Developing Young Children’s Comprehension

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The focus of initial reading instruction is primarily on teaching the decoding process. However, the ultimate aim of reading is to actually understand the text. Therefore, early instruction should also encompass language comprehension, including oral language comprehension. This should involves developing a child’s vocabulary, understanding the structure of language, fostering verbal reasoning skills and increasing knowledge on a wide range of subjects.

Cabell (2023) suggests the following strategies to which I have added some additional ideas:

Back-and-forth conversations

  • Engage in frequent conversations on a range of topics.
  • Actively use more complex vocabulary and sentence structures as the child develops.
  • Ask questions to provoke curiosity – why questions are particularly useful for developing verbal reasoning.

Interactive read-alouds

  • Read stories that contain vocabulary and sentence structures above the child’s current reading level as this exposes them to text they wouldn’t otherwise encounter.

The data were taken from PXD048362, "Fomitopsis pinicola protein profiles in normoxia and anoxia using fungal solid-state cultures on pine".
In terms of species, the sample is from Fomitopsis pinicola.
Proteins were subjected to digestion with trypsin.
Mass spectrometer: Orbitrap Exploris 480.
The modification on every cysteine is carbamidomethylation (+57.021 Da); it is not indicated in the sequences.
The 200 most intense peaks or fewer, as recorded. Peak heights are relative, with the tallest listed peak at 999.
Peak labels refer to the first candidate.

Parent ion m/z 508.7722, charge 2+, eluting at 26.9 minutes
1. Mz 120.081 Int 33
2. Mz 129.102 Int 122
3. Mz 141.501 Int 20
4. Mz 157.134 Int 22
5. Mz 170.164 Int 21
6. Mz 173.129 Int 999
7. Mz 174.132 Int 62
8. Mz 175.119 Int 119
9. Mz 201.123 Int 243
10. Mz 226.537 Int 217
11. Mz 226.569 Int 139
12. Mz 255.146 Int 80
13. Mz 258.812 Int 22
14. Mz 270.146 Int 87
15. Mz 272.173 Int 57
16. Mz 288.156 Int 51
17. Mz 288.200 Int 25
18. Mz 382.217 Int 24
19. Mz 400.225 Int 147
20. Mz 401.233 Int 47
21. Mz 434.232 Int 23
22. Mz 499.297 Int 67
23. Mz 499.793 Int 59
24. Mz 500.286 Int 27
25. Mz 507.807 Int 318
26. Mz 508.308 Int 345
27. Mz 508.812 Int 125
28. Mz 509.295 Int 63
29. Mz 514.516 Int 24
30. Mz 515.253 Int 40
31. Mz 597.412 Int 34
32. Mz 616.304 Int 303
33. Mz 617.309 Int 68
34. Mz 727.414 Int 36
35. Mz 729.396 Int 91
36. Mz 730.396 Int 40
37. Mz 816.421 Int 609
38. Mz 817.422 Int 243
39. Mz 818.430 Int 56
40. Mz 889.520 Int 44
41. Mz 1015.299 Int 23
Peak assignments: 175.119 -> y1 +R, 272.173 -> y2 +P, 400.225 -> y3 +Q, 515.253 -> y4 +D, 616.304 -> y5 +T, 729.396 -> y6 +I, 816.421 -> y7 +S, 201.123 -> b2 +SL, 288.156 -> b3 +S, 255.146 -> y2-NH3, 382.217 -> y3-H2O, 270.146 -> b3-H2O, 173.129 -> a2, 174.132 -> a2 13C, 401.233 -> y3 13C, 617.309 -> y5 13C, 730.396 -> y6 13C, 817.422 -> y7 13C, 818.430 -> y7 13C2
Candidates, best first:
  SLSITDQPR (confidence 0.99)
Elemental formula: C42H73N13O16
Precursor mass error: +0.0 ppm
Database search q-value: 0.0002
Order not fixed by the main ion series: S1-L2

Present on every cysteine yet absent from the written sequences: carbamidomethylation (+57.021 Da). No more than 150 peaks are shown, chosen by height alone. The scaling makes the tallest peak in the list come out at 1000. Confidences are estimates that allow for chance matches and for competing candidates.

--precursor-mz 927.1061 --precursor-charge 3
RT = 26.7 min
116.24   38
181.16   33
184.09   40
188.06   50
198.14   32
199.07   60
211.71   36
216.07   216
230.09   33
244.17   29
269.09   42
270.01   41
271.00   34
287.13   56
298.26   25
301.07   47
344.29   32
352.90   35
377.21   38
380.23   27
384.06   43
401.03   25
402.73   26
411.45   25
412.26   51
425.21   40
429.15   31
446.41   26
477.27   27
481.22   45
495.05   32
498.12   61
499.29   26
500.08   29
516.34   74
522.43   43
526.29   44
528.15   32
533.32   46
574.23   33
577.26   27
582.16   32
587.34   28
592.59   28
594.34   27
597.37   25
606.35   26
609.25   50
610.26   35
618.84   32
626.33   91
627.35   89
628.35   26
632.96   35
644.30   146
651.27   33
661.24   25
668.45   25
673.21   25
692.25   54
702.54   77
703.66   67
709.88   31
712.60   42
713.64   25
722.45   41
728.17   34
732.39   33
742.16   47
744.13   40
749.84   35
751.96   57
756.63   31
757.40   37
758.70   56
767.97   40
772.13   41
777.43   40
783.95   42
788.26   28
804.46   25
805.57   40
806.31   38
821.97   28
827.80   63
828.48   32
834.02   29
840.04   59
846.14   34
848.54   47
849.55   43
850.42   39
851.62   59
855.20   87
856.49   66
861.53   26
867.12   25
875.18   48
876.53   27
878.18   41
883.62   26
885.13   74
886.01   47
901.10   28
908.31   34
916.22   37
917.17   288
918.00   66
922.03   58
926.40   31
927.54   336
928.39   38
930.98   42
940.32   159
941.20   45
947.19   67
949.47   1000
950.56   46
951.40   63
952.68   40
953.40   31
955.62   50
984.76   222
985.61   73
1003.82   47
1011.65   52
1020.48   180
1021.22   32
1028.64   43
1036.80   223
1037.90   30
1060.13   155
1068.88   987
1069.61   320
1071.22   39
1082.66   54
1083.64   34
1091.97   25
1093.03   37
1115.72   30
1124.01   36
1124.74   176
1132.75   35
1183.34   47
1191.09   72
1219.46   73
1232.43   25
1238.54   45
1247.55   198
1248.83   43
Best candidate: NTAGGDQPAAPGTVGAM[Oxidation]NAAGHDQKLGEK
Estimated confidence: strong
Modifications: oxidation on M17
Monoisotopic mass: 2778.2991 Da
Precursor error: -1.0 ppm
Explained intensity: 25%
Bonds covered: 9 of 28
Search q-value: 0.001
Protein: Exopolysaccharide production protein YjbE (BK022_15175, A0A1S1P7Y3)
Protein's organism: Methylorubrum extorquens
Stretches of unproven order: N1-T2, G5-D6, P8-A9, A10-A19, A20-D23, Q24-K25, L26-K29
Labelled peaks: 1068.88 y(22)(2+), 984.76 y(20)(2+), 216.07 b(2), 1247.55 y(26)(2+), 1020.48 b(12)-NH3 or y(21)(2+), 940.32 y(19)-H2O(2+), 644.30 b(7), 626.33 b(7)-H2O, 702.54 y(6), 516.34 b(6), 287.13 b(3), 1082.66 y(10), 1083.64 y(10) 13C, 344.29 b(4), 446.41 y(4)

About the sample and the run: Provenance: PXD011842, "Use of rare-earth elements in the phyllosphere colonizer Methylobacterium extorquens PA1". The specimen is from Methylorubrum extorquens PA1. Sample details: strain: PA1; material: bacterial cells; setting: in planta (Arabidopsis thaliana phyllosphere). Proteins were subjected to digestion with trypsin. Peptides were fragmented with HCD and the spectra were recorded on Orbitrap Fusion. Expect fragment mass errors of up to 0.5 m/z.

• Include conversations about the stories before, during and after, with a focus on making connections between the different parts of the text and linking to the child’s own knowledge and experiences.
  • Read multiple texts on the same topic and compare and contrast the information provided.

Vocabulary instruction

  • Explicitly and systematically teach vocabulary using child-friendly definitions.
  • Connect new words to known words.
  • Encourage children to use the words. Children can wear the word on a lanyard or it can be placed in a prominent position in the room as a prompt to use the word.
  • Mrs Wordsmith’s Word of the Day books are an excellent resource:
  • Foster a curiosity about words and the world.
  • Actively use synonyms in conversations: It was a big, large, enormous, gigantic, immense, hefty creature.

Content knowledge instruction

  • Spend time learning about science and society and the environment in deep and meaningful ways.
  • Allocate time to discuss these topics.
  • Where practical, provide opportunities for hands-on learning (e.g., experiments, watching a particular process, visiting an environment, etc.).

Explicitly teach comprehension strategies

  • Use ‘think aloud’ strategies where you verbalise how you make sense of what you are reading and make connections to different parts of the text and to your own knowledge.
  • Teach a model for summarising the key components in a text by helping children identify the protagonist (or subject), the place (time, era and physical location), the key components etc. and combining this information into one sentence.


Cabell, Q. (2023). Helping young children read for understanding. The Bulletin, 59, 2-3.